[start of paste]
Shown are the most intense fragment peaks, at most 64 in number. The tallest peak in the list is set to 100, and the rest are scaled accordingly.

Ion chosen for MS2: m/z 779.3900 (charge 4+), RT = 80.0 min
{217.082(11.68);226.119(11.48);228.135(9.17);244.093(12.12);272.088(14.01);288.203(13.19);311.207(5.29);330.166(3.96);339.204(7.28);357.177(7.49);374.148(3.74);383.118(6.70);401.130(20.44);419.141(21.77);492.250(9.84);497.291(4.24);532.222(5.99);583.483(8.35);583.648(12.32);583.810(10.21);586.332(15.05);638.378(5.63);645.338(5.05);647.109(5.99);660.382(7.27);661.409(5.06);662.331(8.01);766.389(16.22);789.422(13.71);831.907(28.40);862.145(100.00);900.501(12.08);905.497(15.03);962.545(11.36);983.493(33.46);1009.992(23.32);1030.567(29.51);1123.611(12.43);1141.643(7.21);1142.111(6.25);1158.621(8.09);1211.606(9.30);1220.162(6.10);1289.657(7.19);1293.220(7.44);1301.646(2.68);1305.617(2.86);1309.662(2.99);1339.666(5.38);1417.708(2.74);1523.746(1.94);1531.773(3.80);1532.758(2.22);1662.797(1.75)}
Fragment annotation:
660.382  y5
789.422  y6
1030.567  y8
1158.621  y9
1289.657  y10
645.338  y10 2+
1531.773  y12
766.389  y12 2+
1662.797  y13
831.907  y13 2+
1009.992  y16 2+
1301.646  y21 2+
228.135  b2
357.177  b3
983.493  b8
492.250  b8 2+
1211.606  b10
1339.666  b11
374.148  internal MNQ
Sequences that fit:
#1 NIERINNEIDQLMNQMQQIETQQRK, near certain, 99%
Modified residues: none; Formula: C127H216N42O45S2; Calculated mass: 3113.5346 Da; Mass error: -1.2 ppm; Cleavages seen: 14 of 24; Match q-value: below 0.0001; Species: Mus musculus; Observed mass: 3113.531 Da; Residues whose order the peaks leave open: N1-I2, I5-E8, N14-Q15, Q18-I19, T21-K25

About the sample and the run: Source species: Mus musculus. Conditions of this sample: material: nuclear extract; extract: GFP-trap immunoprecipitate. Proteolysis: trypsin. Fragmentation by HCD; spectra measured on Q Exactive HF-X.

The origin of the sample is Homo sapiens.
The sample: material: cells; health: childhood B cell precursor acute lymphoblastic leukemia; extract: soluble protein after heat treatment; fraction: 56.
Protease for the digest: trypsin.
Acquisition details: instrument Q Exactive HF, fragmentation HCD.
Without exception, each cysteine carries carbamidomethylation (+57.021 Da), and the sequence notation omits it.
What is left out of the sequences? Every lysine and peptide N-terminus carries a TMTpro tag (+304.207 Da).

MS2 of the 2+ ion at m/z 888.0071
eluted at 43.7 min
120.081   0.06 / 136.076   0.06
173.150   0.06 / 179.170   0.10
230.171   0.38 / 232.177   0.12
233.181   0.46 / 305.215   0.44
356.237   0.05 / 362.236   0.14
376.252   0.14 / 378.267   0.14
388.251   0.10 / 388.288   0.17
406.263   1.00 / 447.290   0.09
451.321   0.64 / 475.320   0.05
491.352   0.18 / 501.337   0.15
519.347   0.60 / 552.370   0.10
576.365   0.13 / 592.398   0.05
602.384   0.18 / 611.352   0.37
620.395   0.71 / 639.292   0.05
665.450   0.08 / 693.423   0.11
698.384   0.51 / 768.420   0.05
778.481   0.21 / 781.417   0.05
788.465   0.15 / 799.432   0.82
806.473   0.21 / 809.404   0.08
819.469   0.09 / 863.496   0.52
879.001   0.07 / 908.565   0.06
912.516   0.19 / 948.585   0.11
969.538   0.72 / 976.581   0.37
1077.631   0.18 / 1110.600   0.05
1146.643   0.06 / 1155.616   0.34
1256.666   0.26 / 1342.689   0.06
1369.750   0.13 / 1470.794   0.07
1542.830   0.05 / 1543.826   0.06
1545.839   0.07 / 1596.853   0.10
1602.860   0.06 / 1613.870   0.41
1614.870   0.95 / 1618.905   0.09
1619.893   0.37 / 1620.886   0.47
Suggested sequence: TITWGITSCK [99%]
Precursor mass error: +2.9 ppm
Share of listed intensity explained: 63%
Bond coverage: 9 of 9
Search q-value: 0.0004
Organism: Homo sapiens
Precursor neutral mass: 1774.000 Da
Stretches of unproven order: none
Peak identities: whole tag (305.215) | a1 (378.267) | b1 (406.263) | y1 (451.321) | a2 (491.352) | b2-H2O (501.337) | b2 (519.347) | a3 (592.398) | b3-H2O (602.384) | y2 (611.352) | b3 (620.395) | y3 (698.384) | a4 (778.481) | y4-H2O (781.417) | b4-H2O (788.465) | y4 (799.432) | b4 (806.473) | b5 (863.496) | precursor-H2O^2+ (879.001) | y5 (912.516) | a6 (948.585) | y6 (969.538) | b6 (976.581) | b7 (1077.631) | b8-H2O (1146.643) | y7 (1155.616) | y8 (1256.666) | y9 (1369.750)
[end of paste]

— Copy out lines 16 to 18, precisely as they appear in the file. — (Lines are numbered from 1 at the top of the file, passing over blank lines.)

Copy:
1301.646  y21 2+
228.135  b2
357.177  b3